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      Dec 18 2011:  
       
      I would be fine with replacing an abandoned school with a community garden. It's unfortunate, but it does happen due to budgets—other schools will end up with bigger classrooms and stressed out teachers. But if we do abandon a school, the land should be put to use properly.
      Speaking of educational institutions. There are also many local / community colleges within walking distance and they are NEVER used on Sundays. That means a TON of lecture halls / large classrooms can be rented out for faith gatherings. Make good use of the space.

      A small converted church parking lot can be turned into a vertical hydroponics garden, stacked as high as humanly possible, spaced properly to get optimal sunlight and it can feed thousands. Progress is slow, but we hear more and more about churches going bankrupt, so maybe it's a good idea to sell whatever a church grows in their parking lot to pay for costs before the full conversion of giving away the whole land benefiting the entire community and then taking Sunday services into homes for smaller, more intimate gatherings.

      Of course many churches still do a lot of good, I'm not discrediting them... for now. But when the time comes and people start believing in themselves, letting go of the need to cling their emotional inadequacies on past ideologies and no longer need to go to church, then my suggestion is a good start for a transition that benefits all.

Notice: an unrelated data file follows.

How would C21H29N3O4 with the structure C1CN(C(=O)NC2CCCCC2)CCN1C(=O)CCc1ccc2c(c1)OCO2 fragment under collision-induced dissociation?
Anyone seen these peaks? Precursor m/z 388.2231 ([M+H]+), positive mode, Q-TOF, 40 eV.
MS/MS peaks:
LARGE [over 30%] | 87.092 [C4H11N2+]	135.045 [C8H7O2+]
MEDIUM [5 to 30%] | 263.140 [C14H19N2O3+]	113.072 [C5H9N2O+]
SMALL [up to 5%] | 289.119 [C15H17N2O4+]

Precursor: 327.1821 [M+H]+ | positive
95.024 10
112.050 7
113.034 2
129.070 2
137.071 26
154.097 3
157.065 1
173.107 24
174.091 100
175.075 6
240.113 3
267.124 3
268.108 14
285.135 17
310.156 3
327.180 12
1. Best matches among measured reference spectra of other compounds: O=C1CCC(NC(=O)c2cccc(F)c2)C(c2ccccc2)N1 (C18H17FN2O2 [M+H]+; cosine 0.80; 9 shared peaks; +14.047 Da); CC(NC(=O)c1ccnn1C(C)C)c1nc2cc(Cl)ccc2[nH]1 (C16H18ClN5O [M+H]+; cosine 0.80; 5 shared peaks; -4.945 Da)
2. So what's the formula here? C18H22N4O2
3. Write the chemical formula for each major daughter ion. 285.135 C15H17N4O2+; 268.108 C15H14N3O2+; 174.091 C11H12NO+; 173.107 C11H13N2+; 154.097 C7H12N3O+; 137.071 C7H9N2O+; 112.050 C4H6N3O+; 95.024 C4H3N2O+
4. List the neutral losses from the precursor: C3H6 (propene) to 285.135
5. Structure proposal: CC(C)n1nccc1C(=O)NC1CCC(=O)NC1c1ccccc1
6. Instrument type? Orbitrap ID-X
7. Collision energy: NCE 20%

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    Nov 30 2011: This is, in my opinion, a terrible idea Emo...While I DO agree that there is a problem with hunger in the world, it is NOT for a lack of food, it is for a lack of proper distribution of the food that exists! And even if there WERE a food shortage, there is absolutely NO need to destroy churches for a place to grow it; ;just look around! There are MILLIONS upon MILLIONS of acres of land on which to grow crops, if anyone were so inclined. Secondly, the value of churches in a community are immense, as Project Mama pointed out; they are NOT simply a place to congregate and worship God (although in my opinion, that is reason enough to leave them be). I think it's sad that so many people want to 'get rid of God' (or anything that He represents), and I also think that it will be those very same people who will be begging for His forgiveness when the book of Revelations comes to pass!